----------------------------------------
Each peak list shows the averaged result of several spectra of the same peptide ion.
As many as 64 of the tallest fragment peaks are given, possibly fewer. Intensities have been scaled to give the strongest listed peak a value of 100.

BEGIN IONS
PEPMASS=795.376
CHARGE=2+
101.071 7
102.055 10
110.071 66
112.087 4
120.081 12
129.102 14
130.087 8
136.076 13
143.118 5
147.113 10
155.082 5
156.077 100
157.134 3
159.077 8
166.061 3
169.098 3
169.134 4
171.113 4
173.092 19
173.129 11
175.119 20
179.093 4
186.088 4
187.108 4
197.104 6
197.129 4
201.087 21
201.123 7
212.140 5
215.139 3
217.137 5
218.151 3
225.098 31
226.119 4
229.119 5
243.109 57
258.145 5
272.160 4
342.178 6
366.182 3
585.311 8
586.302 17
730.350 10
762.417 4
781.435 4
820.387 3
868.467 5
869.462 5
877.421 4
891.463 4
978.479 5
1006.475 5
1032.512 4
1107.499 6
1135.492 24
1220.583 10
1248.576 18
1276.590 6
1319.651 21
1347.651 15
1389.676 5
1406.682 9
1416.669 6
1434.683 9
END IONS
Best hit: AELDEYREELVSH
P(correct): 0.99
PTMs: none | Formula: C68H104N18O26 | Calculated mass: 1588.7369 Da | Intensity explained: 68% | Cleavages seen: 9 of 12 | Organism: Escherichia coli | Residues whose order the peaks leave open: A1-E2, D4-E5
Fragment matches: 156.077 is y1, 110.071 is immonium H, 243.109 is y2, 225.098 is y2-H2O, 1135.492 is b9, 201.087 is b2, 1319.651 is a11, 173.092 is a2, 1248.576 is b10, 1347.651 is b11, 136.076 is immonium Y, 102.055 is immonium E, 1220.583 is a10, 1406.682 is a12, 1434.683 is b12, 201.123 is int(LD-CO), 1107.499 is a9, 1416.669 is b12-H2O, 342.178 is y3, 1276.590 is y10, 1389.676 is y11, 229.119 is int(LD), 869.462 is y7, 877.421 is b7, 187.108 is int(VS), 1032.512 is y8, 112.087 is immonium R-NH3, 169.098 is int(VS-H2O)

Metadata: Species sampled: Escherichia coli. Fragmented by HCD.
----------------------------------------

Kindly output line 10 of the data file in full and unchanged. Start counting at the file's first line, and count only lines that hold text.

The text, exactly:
120.081 12